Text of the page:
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THE relations existing between the British Government and that
of the South African Republic are now in a state of extreme and critical tension. The present crisis is not the event of a day; it is the direct and often-foretold outcome of a condition of affairs in South Africa, which has long been almost intolerable, and has now ended by becoming impossible. Its history is that of a contention between a free monarchy, which is virtually a republic, on the one hand, and a republic in name, which is, in simple fact, a rigorous oligarchy—all but an absolute despotism-on the other.
At the moment of publication has come the lull before the storm. The British Government, through Sir Alfred Milner, has made demands on the South African Republic, embodying the unalterable minimum of what can be accepted. President Krüger has replied by offering to concede something quite different.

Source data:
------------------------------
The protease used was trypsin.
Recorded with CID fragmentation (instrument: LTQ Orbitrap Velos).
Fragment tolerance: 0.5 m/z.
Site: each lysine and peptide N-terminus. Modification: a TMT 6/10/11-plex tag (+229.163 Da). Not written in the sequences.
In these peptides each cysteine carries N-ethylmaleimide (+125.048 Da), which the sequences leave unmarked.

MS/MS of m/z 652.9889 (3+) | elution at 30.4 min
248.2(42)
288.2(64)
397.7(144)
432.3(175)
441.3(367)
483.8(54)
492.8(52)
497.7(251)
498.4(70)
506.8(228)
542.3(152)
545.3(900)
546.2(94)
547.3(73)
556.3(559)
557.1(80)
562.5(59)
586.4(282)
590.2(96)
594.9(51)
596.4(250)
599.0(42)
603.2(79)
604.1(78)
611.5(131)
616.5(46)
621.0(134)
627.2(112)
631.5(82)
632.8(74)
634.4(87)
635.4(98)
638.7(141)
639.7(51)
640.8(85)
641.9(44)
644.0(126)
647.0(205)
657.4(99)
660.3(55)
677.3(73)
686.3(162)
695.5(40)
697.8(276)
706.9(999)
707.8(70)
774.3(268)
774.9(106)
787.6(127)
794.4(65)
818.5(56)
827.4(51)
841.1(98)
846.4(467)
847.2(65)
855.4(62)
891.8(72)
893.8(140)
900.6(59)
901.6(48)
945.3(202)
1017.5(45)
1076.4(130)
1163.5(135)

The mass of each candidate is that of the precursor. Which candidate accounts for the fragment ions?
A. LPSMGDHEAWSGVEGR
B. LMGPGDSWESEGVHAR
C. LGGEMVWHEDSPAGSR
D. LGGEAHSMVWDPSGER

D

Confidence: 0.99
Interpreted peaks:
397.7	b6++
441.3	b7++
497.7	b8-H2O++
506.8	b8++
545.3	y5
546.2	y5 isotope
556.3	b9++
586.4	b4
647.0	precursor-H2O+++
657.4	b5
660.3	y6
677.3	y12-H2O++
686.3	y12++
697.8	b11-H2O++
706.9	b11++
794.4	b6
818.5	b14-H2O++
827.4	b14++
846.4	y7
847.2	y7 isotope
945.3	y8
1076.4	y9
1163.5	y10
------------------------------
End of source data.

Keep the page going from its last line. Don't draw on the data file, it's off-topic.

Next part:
On many hands, people are beginning to speak of peace as already, in sight. As a matter of fact, it is farther off than ever. We can accept nothing less than the five-year franchise: the Boer Volksraad will yield nothing more than a seven-year franchise. side must give way, or war will inevitably follow.
The seven-year franchise, we may take it, is the Boer ultimatum to England, and the ultimatum of the Afrikander Bond.
If our statesmen were so mad, or so cowardly, as to yield to the Boer ultimatum, they would be abandoning Sir Alfred Milner in the most shameful manner; but their betrayal of the Uitlanders, and of all loyalists at the Cape, would be still more ignominious. For these